The New Jersey Flood Risk Notification Law signed into law on July 3, 2023, mandates disclosure by landlords and sellers of commercial and residential property of a property’s flood risk, history of flooding, and location in a FEMA designated Special or Moderate Flood Hazard Area. See our previously published Real Estate alert regarding same. In accordance with the requirements of the Flood Risk Notification Law, on December 21, 2023, the New Jersey Department of Community Affairs (DCA) published a Rental Flood Risk Model Notice and an updated Seller’s Property Condition Disclosure Form. The New Jersey Department of Environmental Protection (DEP) simultaneously unveiled the Flood Risk Notification Tool, an online tool searchable by mailing address to determine if property is in a FEMA-designated Special or Moderate Flood Hazard Area.
Rental Flood Risk Model Notice
The Rental Flood Risk Model Notice posted on the DCA’s website is to be used by landlords who rent or lease for a term of at least one month commercial space or residential dwelling units in premises containing more than two dwelling units or more than three dwelling units where one unit is owner-occupied. Hotels, motels, or other guest houses serving transient or seasonal guests are exempt. The model notice contains three questions required by the Flood Risk Notification Law: (1) Is the rental property located in a FEMA-designated Special Flood Hazard Area (“100-year floodplain”)? (2) Is the rental property located in a FEMA-designated Moderate Risk Flood Hazard Area (“500-year floodplain”)? and (3) Has the rental property or any portion of the parking areas of the rental property been subject to flood damage, water seepage, or pooled water due to a natural flood event? The landlord must answer yes or no to questions (1) and (2) utilizing the Flood Risk Notification Tool and may not rely upon its actual knowledge or answer unknown. The landlord may rely upon its actual knowledge to answer question (3) and thus has the option to answer unknown. The model notice also contains the requisite notice to residential tenants that, “Flood insurance may be available to renters through FEMA’s National Flood Insurance Program to cover your personal property and contents in the event of a flood. A standard renter’s insurance policy does not typically cover flood damage. You are encouraged to examine your policy to determine whether you are covered.” Additionally, the model notice contains a statement and additional links to information regarding the effects of climate change on flood risks in New Jersey.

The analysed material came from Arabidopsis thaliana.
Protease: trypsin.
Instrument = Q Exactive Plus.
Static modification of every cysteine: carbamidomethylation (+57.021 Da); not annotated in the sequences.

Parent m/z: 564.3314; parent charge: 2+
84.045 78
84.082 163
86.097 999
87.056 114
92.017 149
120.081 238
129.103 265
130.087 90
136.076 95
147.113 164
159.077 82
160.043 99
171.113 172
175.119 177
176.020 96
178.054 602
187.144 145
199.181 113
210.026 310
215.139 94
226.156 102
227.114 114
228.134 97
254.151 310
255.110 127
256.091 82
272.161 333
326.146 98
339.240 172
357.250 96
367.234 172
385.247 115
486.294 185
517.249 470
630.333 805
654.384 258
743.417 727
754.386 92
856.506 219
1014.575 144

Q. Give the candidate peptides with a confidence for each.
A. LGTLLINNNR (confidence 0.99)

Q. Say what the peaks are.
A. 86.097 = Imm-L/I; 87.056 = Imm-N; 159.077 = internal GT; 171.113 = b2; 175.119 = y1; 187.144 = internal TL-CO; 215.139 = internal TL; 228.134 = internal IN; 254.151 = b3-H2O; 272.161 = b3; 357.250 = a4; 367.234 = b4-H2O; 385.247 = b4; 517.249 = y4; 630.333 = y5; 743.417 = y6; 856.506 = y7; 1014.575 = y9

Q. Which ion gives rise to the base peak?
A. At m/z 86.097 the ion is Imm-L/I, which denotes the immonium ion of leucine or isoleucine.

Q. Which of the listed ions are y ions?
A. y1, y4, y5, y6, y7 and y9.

The landlord disclosure requirements are applicable to the signing or renewal of leases of rental property occurring on or after March 20, 2024. If the lease is in writing, the required notice may be included in the written lease, provided that, in the case of a residential lease, the notice must be in a separate rider, written in no less than 12-point typeface, and individually signed or otherwise acknowledged by the tenant.
Seller’s Property Condition Disclosure Statement
The Seller’s Property Condition Disclosure Statement is a required form in which sellers of properties report defects or problems with the property to potential buyers. Under a new heading entitled “Flood Risk,” the updated disclosure form requires sellers to answer questions about a property’s flood history and potential flood risk including whether a property is located within the FEMA-designated Special Flood Hazard Area or Moderate Risk Flood Hazard Area, whether the property has experienced flood damage or pooled water due to heavy rainfall or other natural flood event, and if the property is subject to any requirement under federal law to obtain and maintain flood insurance. The Seller’s Property Condition Disclosure Statement was previously only required for residential sales. With the enactment of the Flood Risk Notification Law, however, beginning March 20, 2024, sellers of commercial and industrial property now must deliver a completed form to the purchaser. The updated Seller’s Property Condition Disclosure Statement can be found on the New Jersey Division of Consumer Affairs website.
The Flood Risk Notification Tool and links to both disclosure forms may also be found here.